Malabsorption Test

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WHAT IS MALABSORPTION? Malabsorption is the insufficient assimilation of dietary substances due to metabolic malfunctioning in digestion, absorption, or transport. Eating a healthy meal is purposed to give health benefits such as essential minerals and vitamins to the body. A condition where the body isn’t able to assimilate many nutrients from the food you eat… Read More

Malabsorption Test


Malabsorption is the insufficient assimilation of dietary substances due to metabolic malfunctioning in digestion, absorption, or transport.

Eating a healthy meal is purposed to give health benefits such as essential minerals and vitamins to the body. A condition where the body isn’t able to assimilate many nutrients from the food you eat is abnormal and is described as a malabsorption syndrome. This syndrome can cause bloating and diarrhea, thus resulting in serious complications such as a higher chance of infection and bone weakening.


Many factors can lead to malabsorption syndrome, ranging from certain diseases to infections or birth defects. Its causes may include:

  • Lactase deficiency or lactose intolerance.
  • Prolonged use of antibiotics.
  • Diseases of the gallbladder, liver, or pancreas.
  • Diseases due to parasites.
  • Congenital defects such as biliary atresia (when the bile ducts don’t develop normally and prevent the flow of bile from the liver).
  • Other conditions such as cystic fibrosis, celiac disease, chronic pancreatitis, or Crohn’s disease.
  • Damage to the intestines, due to inflammation, trauma, infection, or surgical operation. 
  • Radiation therapy (which may injure the lining of the intestine).
  • Some drugs can injure the lining of the intestine, such as tetracycline, cholestyramine, or colchicines.
  • Certain digestive abnormalities (including the inability of the stomach to produce specific enzymes to digest certain foods or the inability of the body to mix the food with the enzymes and acid produced by your stomach).

Other rare causes include:

  • Topical spruce (caused by intestinal inflammation, which makes it difficult to absorb nutrients from food, particularly folic acid and vitamin B12).
  • Short bowel syndrome (SBS; in which the intestine is shortened, as a result of a birth defect or surgery).
  • Whipple’s disease (related to a bacterial infection).


The signs of malabsorption syndrome classify themselves according to the nutrients involved. These indications may include any of the following listed below:

  • Abdominal discomfort, like gas and bloating.
  • Frequent diarrhea.
  • Light-colored feces.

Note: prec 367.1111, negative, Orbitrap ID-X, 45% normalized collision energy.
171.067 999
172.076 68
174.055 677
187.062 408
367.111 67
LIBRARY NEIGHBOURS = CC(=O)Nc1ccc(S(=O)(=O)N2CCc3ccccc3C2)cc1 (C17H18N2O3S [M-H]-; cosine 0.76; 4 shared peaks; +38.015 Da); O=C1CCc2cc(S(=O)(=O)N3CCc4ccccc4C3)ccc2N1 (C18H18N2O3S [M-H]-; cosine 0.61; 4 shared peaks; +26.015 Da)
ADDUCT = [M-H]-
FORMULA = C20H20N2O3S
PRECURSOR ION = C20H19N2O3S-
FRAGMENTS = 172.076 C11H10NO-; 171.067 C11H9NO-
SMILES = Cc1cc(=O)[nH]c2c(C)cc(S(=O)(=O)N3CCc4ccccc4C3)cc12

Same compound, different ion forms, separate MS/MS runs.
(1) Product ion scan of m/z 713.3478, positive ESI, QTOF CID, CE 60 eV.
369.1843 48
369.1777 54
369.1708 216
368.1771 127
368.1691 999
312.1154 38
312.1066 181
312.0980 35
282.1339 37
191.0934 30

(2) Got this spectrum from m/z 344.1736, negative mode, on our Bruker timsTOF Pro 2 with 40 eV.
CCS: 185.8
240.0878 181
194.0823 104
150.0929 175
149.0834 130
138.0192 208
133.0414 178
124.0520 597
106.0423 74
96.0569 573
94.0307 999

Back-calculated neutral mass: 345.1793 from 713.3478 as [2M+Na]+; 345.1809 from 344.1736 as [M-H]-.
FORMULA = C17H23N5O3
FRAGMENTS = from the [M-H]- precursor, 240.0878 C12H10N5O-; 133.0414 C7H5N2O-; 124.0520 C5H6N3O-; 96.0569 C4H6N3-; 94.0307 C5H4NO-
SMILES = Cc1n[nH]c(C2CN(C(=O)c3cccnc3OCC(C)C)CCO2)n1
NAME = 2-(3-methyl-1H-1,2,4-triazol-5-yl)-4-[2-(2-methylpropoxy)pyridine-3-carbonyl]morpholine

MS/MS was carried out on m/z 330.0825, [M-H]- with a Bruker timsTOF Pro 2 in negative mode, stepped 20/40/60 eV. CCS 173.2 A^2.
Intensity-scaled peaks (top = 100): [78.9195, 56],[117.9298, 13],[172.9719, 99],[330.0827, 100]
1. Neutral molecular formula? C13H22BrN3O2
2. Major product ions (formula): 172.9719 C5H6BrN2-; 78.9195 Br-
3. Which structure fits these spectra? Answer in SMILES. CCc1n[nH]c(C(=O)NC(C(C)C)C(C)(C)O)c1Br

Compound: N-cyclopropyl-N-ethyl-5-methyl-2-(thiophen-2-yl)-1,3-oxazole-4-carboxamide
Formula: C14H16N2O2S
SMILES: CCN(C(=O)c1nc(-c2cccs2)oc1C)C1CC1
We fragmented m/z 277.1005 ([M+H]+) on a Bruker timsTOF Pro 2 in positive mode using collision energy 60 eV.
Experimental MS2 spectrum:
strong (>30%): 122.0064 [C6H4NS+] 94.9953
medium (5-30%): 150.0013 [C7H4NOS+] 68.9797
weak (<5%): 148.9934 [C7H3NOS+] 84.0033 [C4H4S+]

• Bad-smelling loose feces.
  • Fatty and bulky feces.
  • Hard-to-flush feces (mainly because they stick to the water closet toilet bowl or float in it).
  • Soft feces.
  • Scaly skin rashes.
  • Weight loss.
  • Weight gain (in children).
  • Undergrowth (in children).
  • Dry hair.
  • Hair loss.
  • Fluid retention (edema).
  • Anemia.
  • Low blood pressure.
  • Muscle wasting.
  • Menstrual abnormality.


(Different Types of Malabsorption Tests)

Certain tests help confirm the diagnosis of malabsorption. 

These malabsorption tests include:

  • Stool Test for Malabsorption (Fat Malabsorption Test)

These can measure fat in a sample of feces. It is the most reliable test because fat is usually present in the feces of persons with malabsorption syndrome. The steps are as follows:

  • The patient is asked to ingest at least 80gm of fat daily.
  • His/her feces sample is collected for 1 – 3 days.
  • The total amount of his/her excreted feces is determined in the laboratory. 

Fat in feces ranges as follows: 

  • Not more than 7gm of fat per day (normal).
  • Not more than 30gm of fat per day (patients with bile acid deficiency and bacterial overgrowth).
  • Not more than 60gm of fat per day (patients with celiac disease).
  • 80 – 100gm of fat per day (severe steatorrhea ─ in patients with pancreatic insufficiency or significant bowel resected).


  • Xylose Absorption or Fructose Intolerance Test

This test evaluates the ability of the intestinal mucosa to absorb. D-xylose is a sugar absorbed across the intestinal mucosa and can be measured in the blood and urine.

  • A patient is made to drink a juice with the xylose.
  • Urine or blood is collected after several hours (about 8 hours).
  • The urine or blood sample is tested in the lab for xylose.